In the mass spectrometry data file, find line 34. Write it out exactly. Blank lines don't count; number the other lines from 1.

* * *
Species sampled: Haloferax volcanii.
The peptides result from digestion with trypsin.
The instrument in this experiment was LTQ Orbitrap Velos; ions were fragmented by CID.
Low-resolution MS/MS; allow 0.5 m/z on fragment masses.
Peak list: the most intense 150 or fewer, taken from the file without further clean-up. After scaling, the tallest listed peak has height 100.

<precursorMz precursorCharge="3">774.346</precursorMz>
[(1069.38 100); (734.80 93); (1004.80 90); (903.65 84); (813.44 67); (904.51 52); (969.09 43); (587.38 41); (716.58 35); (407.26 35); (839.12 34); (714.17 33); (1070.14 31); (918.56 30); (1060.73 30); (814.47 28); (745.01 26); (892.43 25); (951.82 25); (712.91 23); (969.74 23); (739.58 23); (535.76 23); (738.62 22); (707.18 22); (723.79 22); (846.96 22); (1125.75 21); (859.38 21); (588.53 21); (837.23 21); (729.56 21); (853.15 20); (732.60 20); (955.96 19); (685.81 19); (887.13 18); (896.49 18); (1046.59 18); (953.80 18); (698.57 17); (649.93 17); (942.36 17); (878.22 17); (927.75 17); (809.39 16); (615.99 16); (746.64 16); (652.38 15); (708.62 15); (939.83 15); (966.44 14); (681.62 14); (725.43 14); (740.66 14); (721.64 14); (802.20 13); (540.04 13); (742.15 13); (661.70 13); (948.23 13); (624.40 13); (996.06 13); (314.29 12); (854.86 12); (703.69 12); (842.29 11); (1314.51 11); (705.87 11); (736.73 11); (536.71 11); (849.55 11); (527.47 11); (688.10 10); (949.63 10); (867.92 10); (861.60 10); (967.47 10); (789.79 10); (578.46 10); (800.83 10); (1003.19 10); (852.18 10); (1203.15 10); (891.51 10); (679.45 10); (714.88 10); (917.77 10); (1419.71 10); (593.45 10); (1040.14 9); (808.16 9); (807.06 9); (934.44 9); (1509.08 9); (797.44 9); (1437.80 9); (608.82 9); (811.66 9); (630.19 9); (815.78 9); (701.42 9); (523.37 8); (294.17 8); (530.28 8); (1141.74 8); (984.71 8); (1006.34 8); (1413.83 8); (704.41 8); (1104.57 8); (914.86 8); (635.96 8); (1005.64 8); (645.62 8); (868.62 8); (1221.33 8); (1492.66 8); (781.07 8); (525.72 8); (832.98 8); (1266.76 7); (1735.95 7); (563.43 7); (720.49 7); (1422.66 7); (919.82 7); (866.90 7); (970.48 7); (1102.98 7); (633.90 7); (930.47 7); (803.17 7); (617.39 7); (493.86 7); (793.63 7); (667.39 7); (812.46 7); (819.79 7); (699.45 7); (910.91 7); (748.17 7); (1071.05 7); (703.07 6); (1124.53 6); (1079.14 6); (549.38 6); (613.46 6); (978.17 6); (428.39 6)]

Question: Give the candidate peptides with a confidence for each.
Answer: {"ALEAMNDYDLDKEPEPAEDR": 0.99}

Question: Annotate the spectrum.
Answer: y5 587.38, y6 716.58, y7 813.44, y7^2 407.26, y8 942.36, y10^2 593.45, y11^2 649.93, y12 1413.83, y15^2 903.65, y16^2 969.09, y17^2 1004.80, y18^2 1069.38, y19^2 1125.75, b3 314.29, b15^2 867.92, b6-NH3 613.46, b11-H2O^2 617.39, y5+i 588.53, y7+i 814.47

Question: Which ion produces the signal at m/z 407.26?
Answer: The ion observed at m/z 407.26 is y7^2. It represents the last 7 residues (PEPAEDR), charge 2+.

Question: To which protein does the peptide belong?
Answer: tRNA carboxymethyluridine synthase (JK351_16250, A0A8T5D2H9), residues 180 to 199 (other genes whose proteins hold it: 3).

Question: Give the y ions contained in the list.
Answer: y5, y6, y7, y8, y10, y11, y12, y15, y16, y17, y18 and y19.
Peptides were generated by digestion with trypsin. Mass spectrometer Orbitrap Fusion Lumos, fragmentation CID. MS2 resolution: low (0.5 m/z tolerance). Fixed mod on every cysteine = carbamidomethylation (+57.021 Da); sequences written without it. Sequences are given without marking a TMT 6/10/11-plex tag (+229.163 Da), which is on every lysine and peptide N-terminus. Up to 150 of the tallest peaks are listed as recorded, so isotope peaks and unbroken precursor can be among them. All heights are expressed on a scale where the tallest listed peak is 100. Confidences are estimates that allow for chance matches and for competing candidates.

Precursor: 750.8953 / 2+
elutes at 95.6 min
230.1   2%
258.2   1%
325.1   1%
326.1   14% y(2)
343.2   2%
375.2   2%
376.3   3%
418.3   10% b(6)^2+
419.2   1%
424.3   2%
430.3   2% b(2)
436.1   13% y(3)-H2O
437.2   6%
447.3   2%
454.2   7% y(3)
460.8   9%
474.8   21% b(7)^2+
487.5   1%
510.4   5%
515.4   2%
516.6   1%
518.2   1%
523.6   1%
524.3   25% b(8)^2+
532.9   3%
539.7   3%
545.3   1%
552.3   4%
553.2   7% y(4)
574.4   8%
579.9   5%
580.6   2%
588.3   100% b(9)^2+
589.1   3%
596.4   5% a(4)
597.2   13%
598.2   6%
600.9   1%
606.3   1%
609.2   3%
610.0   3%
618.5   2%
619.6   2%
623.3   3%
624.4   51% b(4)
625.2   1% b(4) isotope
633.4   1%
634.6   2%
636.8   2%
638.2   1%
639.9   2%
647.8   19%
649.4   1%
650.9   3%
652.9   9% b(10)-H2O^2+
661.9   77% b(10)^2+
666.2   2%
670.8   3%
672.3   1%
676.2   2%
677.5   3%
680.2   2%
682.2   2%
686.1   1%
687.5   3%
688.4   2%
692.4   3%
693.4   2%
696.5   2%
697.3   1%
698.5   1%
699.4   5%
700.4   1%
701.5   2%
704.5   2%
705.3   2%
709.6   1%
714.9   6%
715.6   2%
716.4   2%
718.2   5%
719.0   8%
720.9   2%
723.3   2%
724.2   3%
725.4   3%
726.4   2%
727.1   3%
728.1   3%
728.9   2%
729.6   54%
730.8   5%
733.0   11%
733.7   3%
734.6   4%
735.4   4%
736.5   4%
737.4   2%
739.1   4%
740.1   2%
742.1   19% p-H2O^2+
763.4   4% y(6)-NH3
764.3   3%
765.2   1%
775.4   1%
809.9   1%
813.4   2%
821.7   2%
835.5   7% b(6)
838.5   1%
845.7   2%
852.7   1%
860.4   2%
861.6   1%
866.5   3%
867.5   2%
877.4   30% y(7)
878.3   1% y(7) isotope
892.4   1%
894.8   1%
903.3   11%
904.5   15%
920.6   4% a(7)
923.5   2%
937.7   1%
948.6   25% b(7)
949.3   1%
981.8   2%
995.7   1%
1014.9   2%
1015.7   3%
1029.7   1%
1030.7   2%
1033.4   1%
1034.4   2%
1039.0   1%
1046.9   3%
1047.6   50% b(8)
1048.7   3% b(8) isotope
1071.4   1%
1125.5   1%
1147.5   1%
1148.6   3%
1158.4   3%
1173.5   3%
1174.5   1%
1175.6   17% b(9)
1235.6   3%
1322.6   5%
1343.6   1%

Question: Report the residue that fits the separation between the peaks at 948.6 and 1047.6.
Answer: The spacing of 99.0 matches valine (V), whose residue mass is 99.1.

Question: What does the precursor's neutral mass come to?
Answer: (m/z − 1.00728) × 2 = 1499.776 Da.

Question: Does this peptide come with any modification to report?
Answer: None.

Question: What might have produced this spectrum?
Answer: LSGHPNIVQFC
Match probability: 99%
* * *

447.3   2%